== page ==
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Jim Gasteen, Under the Mulga: A Bush Memoir (St Lucia: University of Queensland Press, 2005, AUD$27.18, 318 pages, ISBN 0-7022-3445-1-1)—Susan Ballyn, Universitat de Barcelona


It is not very often that one finds oneself gurgling with laughter when reading, but there are many moments in Jim Gasteen's Under the Mulga: A Bush Memoir that inevitably provoke a certain hilarity in the reader. I am not, however, suggesting that this work is a light witty read, far from it. There are moments of despair and sadness that move through the work, indeed, Gasteen has cut a neat balance between the use of humour and his descriptions of the harsh and almost cruel moments of bush life. Under the Mulga has come to join the ever increasing list of "bush memoirs" published since the very early decades after European invasion and subsequent colonisation of Australia. One might well ask oneself: is there anything different, with regard to all its predecessors, that makes Gasteen's work a valuable addition to the growing corpus of "bush memoirs"? In many respects it resembles a number of such works: life in the bush, depictions of the tough European men and women eeking out a frugal existence from a harsh and unyielding land, stories of success and failure shot through with a good dose of stoicism. While Gasteen's work shares most of these topics, there is a lot that recommends the book to the reader; among others the extraordinary range of oral registers that he is able to capture, his ability to render Australian bush life in all its splendour and harshness, and his political commitment as an environmentalist to the bush that he loves so dearly.

Jim Gasteen never actually wanted to write his memoirs because he was "Always too busy, and doubtful that anyone would want to read it all anyway, I purposely put it out of my mind and tried to forget about it" [xiii]. However in 1990 while with Pacific-Asia Travel Association Task Force "investigating Cape York" and regions in the area, the question came up again. Gasteen's reply was "Never, I couldn't bear to see I,I,I on every page" [xiii]. He received a reply which finally stirred him into action, "you'd better start thinking about it because someone else is going to do it for you" [xiii]. And so Gasteen was spurred loathly into writing what has turned out to be an excellent bush memoir. Under the Mulga: A Bush Memoir actually begins with a brief biography of his parents and on his father's return from serving his country in the First World War the acquisition of the first family property, Thrushton, "on a block of waterless virgin mulga country in South West Queensland" [xiv], which he started to develop after marrying Gasteen's mother. The family was to live through the terrible prolonged drought periods and the depression. They would survive by dint of hard work and frugal living. The book thus covers a critical period in outback station life from the turn of the twentieth century, through two World Wars, the depression and technological progress which inevitably affected life in the outback.

The first chapter is most aptly titled "Starting from Scratch", which is exactly what Gasteen's parents did. Arriving on their property with all their goods and chattels on land that was harsh and difficult to clear and make fit for pasture. All throughout the years the young Gasteens were growing up they learnt the lore of bush life, the building of a family home, how to work the land, fence huge areas of land, build drains, muster and douse the sheep and the list grows longer. Gasteen and his siblings grew up in a loving, hardworking no-nonsense family. While life was often extremely tough, the children led a carefree life and became what Gasteen terms "Wild Bush Kids" [26]. This is perhaps an exaggeration as their parents ensured they had an education which eventually led Gasteen's two brothers to leave the land for life in the city. Almost as importantly as a good regular education Gasteen gradually absorbed the land into his veins and became deeply rooted and committed to both Thrushton and later the family's second property; Clonard. In this process of what I would call osmosis, Gasteen became an expert in all aspects of bush wildlife. Scattered through the book are the common names of plants, bracketed with their Latin name, his knowledge of everything that moves and grows in the bush is encyclopaedic to say the least. Now this might make for a rather pedantic and boring read, but not at all. The backbone to the book, if I may use such a term, is humour, and the author's profound political commitment to the ecological stability of the fragile bush environment and the need to use it wisely as its traditional owners did. How can one not laugh at the author's recounting the entertainment that emus provided. At one stage the Gasteen boys were after quandong seeds. What better place to get them from than an emu!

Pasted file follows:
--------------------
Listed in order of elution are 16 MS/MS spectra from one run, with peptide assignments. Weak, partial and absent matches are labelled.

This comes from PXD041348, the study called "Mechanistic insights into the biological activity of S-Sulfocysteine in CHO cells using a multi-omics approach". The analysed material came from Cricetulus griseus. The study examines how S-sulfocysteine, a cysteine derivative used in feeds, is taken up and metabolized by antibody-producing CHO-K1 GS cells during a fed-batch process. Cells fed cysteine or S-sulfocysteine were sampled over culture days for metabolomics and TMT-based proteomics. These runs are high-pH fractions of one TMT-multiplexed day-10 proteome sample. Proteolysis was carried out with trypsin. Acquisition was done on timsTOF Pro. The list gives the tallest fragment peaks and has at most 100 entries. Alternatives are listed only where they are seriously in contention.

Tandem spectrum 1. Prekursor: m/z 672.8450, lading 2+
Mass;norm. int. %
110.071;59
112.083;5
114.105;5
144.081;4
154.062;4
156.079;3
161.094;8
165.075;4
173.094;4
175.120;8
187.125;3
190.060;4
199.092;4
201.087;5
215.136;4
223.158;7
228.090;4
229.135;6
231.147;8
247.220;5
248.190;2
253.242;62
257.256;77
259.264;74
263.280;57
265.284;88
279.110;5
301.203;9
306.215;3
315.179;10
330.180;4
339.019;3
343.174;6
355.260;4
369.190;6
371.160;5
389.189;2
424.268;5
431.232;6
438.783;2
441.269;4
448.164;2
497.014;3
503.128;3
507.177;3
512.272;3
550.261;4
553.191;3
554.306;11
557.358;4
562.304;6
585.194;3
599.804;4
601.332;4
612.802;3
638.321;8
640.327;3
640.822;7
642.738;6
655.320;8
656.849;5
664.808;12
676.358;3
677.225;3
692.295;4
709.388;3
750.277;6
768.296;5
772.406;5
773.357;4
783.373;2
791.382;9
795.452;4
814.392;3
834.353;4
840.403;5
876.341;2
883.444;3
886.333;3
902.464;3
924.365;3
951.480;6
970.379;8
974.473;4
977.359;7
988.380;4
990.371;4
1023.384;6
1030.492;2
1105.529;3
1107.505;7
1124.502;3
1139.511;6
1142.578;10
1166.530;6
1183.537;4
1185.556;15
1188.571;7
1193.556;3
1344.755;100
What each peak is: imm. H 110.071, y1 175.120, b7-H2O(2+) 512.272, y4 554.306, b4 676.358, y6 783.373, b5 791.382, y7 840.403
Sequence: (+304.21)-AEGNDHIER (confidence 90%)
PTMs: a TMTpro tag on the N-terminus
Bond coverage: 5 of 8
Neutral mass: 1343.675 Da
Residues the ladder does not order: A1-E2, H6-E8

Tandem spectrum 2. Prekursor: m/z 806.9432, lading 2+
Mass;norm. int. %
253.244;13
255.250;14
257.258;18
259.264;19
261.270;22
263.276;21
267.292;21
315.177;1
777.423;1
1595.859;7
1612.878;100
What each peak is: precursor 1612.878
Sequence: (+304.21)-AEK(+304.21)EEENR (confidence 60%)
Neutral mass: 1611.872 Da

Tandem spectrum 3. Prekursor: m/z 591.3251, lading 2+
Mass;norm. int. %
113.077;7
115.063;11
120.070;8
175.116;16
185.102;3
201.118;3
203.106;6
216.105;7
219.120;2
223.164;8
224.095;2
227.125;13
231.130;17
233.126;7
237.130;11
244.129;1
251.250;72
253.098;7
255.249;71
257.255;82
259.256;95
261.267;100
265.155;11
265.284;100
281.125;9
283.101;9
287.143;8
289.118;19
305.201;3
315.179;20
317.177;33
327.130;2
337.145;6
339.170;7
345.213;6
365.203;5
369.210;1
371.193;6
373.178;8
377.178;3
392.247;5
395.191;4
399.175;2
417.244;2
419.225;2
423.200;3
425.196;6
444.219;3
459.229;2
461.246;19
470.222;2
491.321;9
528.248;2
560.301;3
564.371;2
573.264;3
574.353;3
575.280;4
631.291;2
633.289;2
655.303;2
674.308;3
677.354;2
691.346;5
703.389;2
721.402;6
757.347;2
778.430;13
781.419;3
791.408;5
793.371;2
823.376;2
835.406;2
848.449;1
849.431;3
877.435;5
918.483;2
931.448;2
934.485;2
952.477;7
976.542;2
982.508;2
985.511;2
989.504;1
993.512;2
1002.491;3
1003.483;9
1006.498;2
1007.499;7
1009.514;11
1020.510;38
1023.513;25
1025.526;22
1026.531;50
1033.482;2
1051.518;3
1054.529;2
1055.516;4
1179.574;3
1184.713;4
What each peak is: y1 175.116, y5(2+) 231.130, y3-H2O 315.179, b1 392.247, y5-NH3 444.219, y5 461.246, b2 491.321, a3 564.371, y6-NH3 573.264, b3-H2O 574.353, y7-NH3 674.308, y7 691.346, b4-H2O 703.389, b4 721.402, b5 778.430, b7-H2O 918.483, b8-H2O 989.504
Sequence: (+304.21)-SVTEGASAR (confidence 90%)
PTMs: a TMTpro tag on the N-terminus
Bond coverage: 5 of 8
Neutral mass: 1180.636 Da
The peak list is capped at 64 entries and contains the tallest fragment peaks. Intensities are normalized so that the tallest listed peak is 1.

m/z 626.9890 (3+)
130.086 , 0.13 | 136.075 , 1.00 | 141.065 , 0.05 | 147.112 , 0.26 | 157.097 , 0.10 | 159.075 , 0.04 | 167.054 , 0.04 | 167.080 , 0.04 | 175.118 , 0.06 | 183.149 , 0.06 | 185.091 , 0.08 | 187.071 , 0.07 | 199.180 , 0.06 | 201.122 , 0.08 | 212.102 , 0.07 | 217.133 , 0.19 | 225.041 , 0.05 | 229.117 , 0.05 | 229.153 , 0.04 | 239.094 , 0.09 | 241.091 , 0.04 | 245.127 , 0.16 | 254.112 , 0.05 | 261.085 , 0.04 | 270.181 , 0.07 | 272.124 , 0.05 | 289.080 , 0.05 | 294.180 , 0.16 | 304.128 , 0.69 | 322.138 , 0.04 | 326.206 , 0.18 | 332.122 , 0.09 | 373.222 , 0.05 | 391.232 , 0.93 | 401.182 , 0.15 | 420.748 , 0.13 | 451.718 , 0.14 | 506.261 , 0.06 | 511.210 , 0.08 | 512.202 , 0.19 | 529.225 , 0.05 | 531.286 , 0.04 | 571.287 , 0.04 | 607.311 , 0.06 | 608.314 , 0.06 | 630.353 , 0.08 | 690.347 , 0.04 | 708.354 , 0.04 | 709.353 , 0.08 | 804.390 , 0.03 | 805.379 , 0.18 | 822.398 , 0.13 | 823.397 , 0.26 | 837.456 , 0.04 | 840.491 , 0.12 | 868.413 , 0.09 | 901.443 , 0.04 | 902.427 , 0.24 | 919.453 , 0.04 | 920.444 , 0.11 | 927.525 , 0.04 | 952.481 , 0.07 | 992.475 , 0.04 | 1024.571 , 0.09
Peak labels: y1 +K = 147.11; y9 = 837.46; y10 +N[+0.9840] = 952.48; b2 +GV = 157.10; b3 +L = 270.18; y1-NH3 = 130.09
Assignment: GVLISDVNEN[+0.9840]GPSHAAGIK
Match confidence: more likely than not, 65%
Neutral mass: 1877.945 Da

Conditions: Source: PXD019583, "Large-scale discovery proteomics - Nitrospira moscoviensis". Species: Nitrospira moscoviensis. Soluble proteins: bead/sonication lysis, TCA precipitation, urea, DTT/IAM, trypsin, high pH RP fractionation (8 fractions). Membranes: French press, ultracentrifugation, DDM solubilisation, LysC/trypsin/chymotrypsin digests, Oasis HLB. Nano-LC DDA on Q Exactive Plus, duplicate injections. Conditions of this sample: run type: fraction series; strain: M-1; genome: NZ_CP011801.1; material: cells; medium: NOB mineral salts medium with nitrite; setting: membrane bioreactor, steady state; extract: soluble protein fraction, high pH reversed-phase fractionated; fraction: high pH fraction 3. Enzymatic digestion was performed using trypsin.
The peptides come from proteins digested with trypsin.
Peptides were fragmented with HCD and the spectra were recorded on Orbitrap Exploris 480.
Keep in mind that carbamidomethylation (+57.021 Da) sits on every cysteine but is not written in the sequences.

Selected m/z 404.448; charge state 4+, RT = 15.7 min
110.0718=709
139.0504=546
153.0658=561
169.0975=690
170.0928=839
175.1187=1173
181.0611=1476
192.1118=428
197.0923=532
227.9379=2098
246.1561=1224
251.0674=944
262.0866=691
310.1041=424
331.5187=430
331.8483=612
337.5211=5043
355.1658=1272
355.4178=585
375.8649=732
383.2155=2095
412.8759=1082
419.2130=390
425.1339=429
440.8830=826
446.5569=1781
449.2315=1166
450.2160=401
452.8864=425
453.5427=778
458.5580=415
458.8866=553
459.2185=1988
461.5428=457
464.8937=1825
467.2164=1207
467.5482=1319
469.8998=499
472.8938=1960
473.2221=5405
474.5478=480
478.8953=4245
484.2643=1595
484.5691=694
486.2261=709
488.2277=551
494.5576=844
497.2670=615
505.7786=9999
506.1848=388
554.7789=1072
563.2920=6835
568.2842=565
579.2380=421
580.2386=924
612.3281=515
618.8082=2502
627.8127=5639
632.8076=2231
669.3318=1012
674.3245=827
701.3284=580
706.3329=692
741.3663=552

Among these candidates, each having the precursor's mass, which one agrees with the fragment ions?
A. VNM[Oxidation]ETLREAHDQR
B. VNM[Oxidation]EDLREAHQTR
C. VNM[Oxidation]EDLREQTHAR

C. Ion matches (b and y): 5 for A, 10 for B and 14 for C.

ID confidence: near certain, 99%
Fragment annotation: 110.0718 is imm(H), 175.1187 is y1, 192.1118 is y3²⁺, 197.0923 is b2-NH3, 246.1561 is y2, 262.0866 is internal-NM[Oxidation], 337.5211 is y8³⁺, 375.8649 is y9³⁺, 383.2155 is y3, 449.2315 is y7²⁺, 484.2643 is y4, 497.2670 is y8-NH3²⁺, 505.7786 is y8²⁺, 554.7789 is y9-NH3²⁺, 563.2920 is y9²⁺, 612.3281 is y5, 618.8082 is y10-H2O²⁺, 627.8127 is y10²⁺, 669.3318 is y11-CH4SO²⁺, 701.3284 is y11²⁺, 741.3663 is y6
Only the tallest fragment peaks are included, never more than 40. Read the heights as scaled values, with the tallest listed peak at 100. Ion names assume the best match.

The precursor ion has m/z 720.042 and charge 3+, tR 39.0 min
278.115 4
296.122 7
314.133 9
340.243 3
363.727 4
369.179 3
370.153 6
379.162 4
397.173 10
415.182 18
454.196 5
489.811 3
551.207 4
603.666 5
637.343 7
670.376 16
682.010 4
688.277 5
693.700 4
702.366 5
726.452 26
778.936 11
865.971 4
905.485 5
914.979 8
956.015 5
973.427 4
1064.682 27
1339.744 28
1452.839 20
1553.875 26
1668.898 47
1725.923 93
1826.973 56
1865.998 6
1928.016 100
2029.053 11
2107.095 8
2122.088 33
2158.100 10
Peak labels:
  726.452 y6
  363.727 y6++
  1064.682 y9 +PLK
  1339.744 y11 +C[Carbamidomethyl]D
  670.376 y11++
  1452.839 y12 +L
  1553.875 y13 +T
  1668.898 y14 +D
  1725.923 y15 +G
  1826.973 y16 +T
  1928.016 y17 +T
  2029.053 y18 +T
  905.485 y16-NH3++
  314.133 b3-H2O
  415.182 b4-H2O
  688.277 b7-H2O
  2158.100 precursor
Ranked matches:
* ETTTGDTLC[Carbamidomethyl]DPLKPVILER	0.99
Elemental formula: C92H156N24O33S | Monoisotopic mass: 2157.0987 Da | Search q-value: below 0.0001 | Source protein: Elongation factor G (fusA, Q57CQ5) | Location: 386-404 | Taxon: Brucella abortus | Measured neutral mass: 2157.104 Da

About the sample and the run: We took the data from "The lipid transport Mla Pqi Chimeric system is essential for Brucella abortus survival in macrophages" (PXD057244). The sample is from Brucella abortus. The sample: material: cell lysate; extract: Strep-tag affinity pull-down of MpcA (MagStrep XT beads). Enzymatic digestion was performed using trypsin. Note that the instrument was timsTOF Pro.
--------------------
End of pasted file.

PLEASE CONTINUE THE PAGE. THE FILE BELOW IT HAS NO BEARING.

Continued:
When we knew where they were, all we had to do to attract them was lie down on the open ground and wave a bag or shiny powdered milk tin or condensed milk tin about on the end of a long stick for a while. They'd come right up with the old throaty grunt and slowly saunter round, getting closer all the time until they were almost on top of us. With much gaping with those enormous bulging eyes sticking out of a little dishmop head that was all beak and feathers, and nothing much inside, they'd goggle down at us with much curiosity. We'd wait until they were peering down at us from a few feet away, then suddenly fly in the air waving a bag. Look out! Feathers flying and legs pedalling in mid-air while a shower of shit and quandong seeds sprayed the ground from the exhaust end. They cannoned into one another as they bolted, leaving that ridiculous little head behind at the end of a long skinny neck to catch up later like a yoyo on a piece of string. [90]